18

Algorithms for isomorphism problems such as graph isomorphism rely heavily on group theory. An unusual example of group theory applied to computer science is the famous proof of Barrington's theorem, which uses the nonsolvability of the symmetric group $S_5$ to show equality of two complexity classes that superficially have nothing whatsoever to do with ...


13

Group theory is indeed useful in algorithm design. For example, matrix multiplication is a fundamental problem for which such approaches have been used (see e.g., Cohn et al. [1] or these lecture notes). There are also algebraic algorithms for other problems in e.g., graph theory (Hamiltonian path/cycle, graph motif, and various other path problems) based on ...


8

The theory of continuous groups underlies a lot of modern computer graphics and computer vision, because Lie group theory is one of the more natural representations of a space of transformations. Also, Galois theory is one of the workhorses of modern computer algebra systems.


6

Symmetry in combinatorial optimization. An important group-theoretic algorithm often applied in theoretical computer science is Buchberger's algorithm.


5

Category Theory If you accept Category Theory as a kind of generalization of groups, then we can conclude that modern type theory as related to the design of programming languages absolutely depends on it. For instance, take a look at this Q & A. Also, structures within programming languages, such as monads, are also categories.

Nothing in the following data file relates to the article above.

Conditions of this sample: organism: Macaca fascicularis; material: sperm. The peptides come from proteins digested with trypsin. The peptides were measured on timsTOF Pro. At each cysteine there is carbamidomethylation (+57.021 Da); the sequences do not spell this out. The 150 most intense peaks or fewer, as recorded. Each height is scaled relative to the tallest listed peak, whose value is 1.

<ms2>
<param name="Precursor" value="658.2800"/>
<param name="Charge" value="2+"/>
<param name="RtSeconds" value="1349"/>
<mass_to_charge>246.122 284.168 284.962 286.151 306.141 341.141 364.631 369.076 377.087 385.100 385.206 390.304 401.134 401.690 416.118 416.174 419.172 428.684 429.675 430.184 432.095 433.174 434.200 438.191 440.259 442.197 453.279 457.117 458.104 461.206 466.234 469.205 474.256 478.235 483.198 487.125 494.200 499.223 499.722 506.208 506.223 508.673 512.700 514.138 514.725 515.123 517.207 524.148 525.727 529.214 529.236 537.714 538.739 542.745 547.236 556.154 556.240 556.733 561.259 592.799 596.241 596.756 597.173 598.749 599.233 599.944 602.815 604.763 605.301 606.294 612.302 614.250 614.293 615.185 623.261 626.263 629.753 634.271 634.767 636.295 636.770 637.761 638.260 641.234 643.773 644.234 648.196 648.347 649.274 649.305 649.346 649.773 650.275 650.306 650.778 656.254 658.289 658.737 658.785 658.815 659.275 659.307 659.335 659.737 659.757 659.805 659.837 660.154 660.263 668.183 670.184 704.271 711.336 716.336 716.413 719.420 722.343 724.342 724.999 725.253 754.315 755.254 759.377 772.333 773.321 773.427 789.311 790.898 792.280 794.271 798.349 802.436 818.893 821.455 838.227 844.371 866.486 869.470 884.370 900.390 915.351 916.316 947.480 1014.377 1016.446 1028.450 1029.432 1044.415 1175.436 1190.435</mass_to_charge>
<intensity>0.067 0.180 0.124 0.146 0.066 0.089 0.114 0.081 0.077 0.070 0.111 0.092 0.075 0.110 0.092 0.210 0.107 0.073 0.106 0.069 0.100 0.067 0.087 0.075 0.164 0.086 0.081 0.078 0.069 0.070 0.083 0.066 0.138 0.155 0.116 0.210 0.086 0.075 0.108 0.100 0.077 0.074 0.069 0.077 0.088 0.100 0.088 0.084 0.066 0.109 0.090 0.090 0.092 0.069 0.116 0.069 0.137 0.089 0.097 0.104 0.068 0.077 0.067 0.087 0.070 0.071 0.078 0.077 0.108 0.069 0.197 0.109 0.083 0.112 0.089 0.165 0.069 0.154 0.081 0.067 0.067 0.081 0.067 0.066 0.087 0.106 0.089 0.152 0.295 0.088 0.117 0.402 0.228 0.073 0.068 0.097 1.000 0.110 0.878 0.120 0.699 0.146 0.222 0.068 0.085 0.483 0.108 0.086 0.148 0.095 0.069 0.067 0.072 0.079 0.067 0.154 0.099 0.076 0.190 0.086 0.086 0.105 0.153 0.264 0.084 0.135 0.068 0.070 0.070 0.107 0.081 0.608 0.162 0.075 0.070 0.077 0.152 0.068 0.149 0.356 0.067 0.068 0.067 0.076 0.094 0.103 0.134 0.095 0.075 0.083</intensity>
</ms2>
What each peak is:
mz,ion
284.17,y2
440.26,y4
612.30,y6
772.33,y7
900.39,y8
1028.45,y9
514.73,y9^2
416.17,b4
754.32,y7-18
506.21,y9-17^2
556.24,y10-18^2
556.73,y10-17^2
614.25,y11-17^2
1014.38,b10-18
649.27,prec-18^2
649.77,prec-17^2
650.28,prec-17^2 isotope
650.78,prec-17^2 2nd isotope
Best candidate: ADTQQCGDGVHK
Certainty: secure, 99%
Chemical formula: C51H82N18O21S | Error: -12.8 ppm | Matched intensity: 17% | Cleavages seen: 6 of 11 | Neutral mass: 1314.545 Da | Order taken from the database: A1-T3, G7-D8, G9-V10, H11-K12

3

To give a yet another example, constraint satisfaction problems can be solved with a semiring formalism, using pretty much schoolbook algebra and lattices. Also, any machine integers are a special case of a residue arithmetic, which is basically, $Z/nZ$. That's not mentioning all the computer algebra. And formal "muscle" from undergrad algebra ...


3

Dijkstra shortest path algorithm relies heavily on algebraic properties of the way you compare/combine paths (we call it the algebra in this case). Network routing algorithms often use veresions of Dijkstra'a algorithm which are based on a different algebra, and their correctness is guaranteed by the algebraic properties of the compare/combine laws. You can ...


2

How about: Build a weighted complete bipartite graph where the left vertex set is $S$, the right vertex set is $G$, and the weight of the edge between $s \in S$ and $g \in G$ is the 3-D Manhattan distance from $s$ to $g$. Solve the assignment problem for this graph. This finds the exact minimum. It does unfortunately take about $O(n^3)$ for a typical ...


1

Suppose that we had a stronger guarantee: $A'$ is a randomized algorithm, and for every $b$, $\Pr[A'(b) = \log_g b] > 1/2$, over the randomness of the algorithm. In that case, you would construct $A$ by running $A'$ several times, and checking each output until you get one that satisfies $g^{A'(b)} = b$. Now suppose that the guarantee is $\Pr_b[A'(b) = \...


1

This problem, that I will call Subset-Perm-Sum, is NP-complete. Membership is easy: guess the subset non-deterministically and then check. For hardness one can reduce from 3CNF-SAT in a very similar way to the standard proof of hardness for Subset-Sum. Let $\varphi$ be an input formula with $v$ variables and $c$ clauses. We will build an instance of Subset-...


Only top voted, non community-wiki answers of a minimum length are eligible